Sunday, October 14, 2012

Women of the Motherland

Admittedly, I could gush and reflect about the past seventy-two hours or so but that would be a no-brainer. There is plenty of material for me to write about my first set of business school visits. What I left with is an even stronger desire to eat, or rather, devour business news, trends, mover and shakers and women leaders. Where did that lead me? Google! I did a quick news search of women entrepreneurs and I was very pleased with what I found.

The first story line that appeared at the top of the results page was a New York Times article from October 10, "Women Entrepreneurs Drive Growth in Africa". Go figure. The article is great because it highlights important, exciting information about Africa. And guess what?? It's not about AIDS or a disease!  Certainly, the African continent has its issues, but what part of the world doesn't.

One of the woman entrepreneurs that is prominently featured is Bethelem Tilhaun, founder of SoleRebels, a eco-friendly shoe company that reached $2 million in sales in 2011. All their products are handmade which is such a unique selling point and characteristic of the company's brand. Love it!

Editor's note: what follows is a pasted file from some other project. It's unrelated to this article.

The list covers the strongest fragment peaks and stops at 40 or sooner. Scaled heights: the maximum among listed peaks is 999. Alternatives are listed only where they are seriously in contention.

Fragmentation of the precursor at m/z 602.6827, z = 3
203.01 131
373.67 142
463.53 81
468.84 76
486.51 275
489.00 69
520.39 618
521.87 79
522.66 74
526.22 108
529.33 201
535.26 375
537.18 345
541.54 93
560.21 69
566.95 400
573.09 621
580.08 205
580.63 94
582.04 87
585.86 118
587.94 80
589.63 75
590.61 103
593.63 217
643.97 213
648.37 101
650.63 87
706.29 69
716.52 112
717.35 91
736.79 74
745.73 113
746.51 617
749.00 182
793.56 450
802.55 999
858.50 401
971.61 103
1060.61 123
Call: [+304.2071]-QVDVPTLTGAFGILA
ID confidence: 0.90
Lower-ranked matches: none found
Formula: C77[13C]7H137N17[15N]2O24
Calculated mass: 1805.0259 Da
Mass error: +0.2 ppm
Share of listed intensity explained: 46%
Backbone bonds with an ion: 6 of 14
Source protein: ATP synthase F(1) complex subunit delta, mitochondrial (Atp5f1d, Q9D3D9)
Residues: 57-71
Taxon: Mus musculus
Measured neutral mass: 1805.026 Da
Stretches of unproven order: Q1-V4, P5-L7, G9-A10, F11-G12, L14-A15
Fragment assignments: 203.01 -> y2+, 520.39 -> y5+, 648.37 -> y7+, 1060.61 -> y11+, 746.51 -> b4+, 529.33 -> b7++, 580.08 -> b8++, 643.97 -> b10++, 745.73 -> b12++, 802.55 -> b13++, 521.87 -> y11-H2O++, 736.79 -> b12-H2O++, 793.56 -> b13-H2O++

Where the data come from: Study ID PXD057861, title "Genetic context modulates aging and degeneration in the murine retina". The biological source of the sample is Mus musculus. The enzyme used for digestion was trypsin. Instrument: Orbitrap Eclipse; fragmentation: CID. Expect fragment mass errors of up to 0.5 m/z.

There was one statistic that blew my mind and is surely not making headlines in the Western world. The article states that based on a recent World Bank report, "more than 20 sub-Saharan African countries, totaling more than 400 million people, have gained middle-income status." The perception that Africans are living on a dollar a day is not the entire truth. There are emerging markets throughout Africa and women are going to be the driving force of entrepreneurship. I think this will have major implications as companies, particularly multinational and global brands, look to get a piece of the pie in Africa. First, they need to truly subscribe to the notion that Africa is growing and will continue to grow. It's as if the continent is a sleeping giant as the world continues to overlook the possibilities of technology, commerce and business.

As a Nigerian-American these type of stories warm my heart and inspire me. I hope I see and hear more stories like these in the very near future.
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